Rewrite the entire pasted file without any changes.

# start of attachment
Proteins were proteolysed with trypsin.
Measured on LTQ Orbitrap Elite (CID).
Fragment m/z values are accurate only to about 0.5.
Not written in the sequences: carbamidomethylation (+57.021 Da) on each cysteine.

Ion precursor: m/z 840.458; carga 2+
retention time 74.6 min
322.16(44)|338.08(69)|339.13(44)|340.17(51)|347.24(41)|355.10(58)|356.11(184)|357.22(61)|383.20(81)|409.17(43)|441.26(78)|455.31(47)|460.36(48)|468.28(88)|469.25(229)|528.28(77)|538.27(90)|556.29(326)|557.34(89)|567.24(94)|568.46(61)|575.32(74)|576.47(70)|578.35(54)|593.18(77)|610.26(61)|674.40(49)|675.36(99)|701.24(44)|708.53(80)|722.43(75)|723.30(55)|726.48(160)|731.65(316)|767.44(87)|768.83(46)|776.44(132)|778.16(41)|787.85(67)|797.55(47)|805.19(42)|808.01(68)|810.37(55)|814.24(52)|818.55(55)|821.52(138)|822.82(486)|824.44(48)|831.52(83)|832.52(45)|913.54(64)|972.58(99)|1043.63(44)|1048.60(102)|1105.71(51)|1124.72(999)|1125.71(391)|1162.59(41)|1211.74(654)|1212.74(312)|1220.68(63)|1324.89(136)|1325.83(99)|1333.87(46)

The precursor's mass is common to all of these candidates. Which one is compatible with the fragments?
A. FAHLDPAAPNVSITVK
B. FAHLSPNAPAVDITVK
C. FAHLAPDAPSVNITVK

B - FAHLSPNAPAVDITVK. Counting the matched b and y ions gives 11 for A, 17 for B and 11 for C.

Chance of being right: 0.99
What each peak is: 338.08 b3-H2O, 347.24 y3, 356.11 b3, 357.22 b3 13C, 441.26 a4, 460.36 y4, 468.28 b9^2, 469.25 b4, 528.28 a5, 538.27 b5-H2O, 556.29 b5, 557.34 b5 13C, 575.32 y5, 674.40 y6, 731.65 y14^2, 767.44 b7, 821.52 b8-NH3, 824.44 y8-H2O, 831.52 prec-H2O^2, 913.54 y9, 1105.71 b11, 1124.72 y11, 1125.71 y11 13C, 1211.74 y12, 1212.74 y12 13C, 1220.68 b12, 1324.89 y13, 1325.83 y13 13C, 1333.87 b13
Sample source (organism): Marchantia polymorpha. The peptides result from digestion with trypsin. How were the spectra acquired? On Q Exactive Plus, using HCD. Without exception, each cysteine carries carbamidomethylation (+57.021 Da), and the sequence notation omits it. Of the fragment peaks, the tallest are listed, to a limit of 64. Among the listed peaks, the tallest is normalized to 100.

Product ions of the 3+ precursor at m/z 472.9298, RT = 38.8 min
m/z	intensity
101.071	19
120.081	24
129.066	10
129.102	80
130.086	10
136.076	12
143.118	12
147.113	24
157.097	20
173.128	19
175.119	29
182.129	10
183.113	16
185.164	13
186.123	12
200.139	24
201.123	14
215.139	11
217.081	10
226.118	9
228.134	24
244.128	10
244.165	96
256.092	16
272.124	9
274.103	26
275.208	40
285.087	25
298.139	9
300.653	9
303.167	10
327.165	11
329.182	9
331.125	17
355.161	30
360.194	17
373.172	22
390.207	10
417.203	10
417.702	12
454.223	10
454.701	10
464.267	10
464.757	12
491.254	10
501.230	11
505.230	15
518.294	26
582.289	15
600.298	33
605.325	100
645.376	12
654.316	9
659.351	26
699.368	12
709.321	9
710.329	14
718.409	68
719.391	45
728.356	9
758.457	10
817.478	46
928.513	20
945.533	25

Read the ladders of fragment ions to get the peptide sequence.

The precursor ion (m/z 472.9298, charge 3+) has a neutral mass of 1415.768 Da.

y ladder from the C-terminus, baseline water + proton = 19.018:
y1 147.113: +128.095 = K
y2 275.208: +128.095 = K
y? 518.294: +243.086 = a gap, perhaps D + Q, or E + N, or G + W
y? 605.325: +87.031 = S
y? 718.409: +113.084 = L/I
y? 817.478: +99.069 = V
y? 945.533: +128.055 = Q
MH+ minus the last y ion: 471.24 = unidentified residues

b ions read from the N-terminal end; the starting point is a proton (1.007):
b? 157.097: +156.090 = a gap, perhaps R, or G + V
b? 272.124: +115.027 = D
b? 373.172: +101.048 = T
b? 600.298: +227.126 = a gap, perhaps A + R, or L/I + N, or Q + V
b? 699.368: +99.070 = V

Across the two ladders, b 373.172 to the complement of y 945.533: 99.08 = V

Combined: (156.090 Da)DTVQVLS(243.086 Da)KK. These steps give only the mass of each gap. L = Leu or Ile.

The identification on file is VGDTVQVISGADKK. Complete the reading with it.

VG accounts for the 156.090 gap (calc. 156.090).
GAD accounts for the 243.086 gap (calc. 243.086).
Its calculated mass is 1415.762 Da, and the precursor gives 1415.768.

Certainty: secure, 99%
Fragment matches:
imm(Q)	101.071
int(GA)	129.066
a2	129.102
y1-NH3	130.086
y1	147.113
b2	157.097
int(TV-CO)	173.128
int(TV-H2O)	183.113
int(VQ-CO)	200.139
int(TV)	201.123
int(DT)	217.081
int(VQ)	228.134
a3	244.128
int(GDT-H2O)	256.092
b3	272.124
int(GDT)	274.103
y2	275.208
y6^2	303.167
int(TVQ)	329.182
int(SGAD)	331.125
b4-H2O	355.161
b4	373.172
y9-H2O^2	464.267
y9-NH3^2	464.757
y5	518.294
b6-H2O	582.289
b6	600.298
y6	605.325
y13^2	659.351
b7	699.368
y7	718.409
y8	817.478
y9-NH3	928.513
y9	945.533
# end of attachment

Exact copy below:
Proteins were proteolysed with trypsin.
Measured on LTQ Orbitrap Elite (CID).
Fragment m/z values are accurate only to about 0.5.
Not written in the sequences: carbamidomethylation (+57.021 Da) on each cysteine.

Ion precursor: m/z 840.458; carga 2+
retention time 74.6 min
322.16(44)|338.08(69)|339.13(44)|340.17(51)|347.24(41)|355.10(58)|356.11(184)|357.22(61)|383.20(81)|409.17(43)|441.26(78)|455.31(47)|460.36(48)|468.28(88)|469.25(229)|528.28(77)|538.27(90)|556.29(326)|557.34(89)|567.24(94)|568.46(61)|575.32(74)|576.47(70)|578.35(54)|593.18(77)|610.26(61)|674.40(49)|675.36(99)|701.24(44)|708.53(80)|722.43(75)|723.30(55)|726.48(160)|731.65(316)|767.44(87)|768.83(46)|776.44(132)|778.16(41)|787.85(67)|797.55(47)|805.19(42)|808.01(68)|810.37(55)|814.24(52)|818.55(55)|821.52(138)|822.82(486)|824.44(48)|831.52(83)|832.52(45)|913.54(64)|972.58(99)|1043.63(44)|1048.60(102)|1105.71(51)|1124.72(999)|1125.71(391)|1162.59(41)|1211.74(654)|1212.74(312)|1220.68(63)|1324.89(136)|1325.83(99)|1333.87(46)

The precursor's mass is common to all of these candidates. Which one is compatible with the fragments?
A. FAHLDPAAPNVSITVK
B. FAHLSPNAPAVDITVK
C. FAHLAPDAPSVNITVK

B - FAHLSPNAPAVDITVK. Counting the matched b and y ions gives 11 for A, 17 for B and 11 for C.

Chance of being right: 0.99
What each peak is: 338.08 b3-H2O, 347.24 y3, 356.11 b3, 357.22 b3 13C, 441.26 a4, 460.36 y4, 468.28 b9^2, 469.25 b4, 528.28 a5, 538.27 b5-H2O, 556.29 b5, 557.34 b5 13C, 575.32 y5, 674.40 y6, 731.65 y14^2, 767.44 b7, 821.52 b8-NH3, 824.44 y8-H2O, 831.52 prec-H2O^2, 913.54 y9, 1105.71 b11, 1124.72 y11, 1125.71 y11 13C, 1211.74 y12, 1212.74 y12 13C, 1220.68 b12, 1324.89 y13, 1325.83 y13 13C, 1333.87 b13
Sample source (organism): Marchantia polymorpha. The peptides result from digestion with trypsin. How were the spectra acquired? On Q Exactive Plus, using HCD. Without exception, each cysteine carries carbamidomethylation (+57.021 Da), and the sequence notation omits it. Of the fragment peaks, the tallest are listed, to a limit of 64. Among the listed peaks, the tallest is normalized to 100.

Product ions of the 3+ precursor at m/z 472.9298, RT = 38.8 min
m/z	intensity
101.071	19
120.081	24
129.066	10
129.102	80
130.086	10
136.076	12
143.118	12
147.113	24
157.097	20
173.128	19
175.119	29
182.129	10
183.113	16
185.164	13
186.123	12
200.139	24
201.123	14
215.139	11
217.081	10
226.118	9
228.134	24
244.128	10
244.165	96
256.092	16
272.124	9
274.103	26
275.208	40
285.087	25
298.139	9
300.653	9
303.167	10
327.165	11
329.182	9
331.125	17
355.161	30
360.194	17
373.172	22
390.207	10
417.203	10
417.702	12
454.223	10
454.701	10
464.267	10
464.757	12
491.254	10
501.230	11
505.230	15
518.294	26
582.289	15
600.298	33
605.325	100
645.376	12
654.316	9
659.351	26
699.368	12
709.321	9
710.329	14
718.409	68
719.391	45
728.356	9
758.457	10
817.478	46
928.513	20
945.533	25

Read the ladders of fragment ions to get the peptide sequence.

The precursor ion (m/z 472.9298, charge 3+) has a neutral mass of 1415.768 Da.

y ladder from the C-terminus, baseline water + proton = 19.018:
y1 147.113: +128.095 = K
y2 275.208: +128.095 = K
y? 518.294: +243.086 = a gap, perhaps D + Q, or E + N, or G + W
y? 605.325: +87.031 = S
y? 718.409: +113.084 = L/I
y? 817.478: +99.069 = V
y? 945.533: +128.055 = Q
MH+ minus the last y ion: 471.24 = unidentified residues

b ions read from the N-terminal end; the starting point is a proton (1.007):
b? 157.097: +156.090 = a gap, perhaps R, or G + V
b? 272.124: +115.027 = D
b? 373.172: +101.048 = T
b? 600.298: +227.126 = a gap, perhaps A + R, or L/I + N, or Q + V
b? 699.368: +99.070 = V

Across the two ladders, b 373.172 to the complement of y 945.533: 99.08 = V

Combined: (156.090 Da)DTVQVLS(243.086 Da)KK. These steps give only the mass of each gap. L = Leu or Ile.

The identification on file is VGDTVQVISGADKK. Complete the reading with it.

VG accounts for the 156.090 gap (calc. 156.090).
GAD accounts for the 243.086 gap (calc. 243.086).
Its calculated mass is 1415.762 Da, and the precursor gives 1415.768.

Certainty: secure, 99%
Fragment matches:
imm(Q)	101.071
int(GA)	129.066
a2	129.102
y1-NH3	130.086
y1	147.113
b2	157.097
int(TV-CO)	173.128
int(TV-H2O)	183.113
int(VQ-CO)	200.139
int(TV)	201.123
int(DT)	217.081
int(VQ)	228.134
a3	244.128
int(GDT-H2O)	256.092
b3	272.124
int(GDT)	274.103
y2	275.208
y6^2	303.167
int(TVQ)	329.182
int(SGAD)	331.125
b4-H2O	355.161
b4	373.172
y9-H2O^2	464.267
y9-NH3^2	464.757
y5	518.294
b6-H2O	582.289
b6	600.298
y6	605.325
y13^2	659.351
b7	699.368
y7	718.409
y8	817.478
y9-NH3	928.513
y9	945.533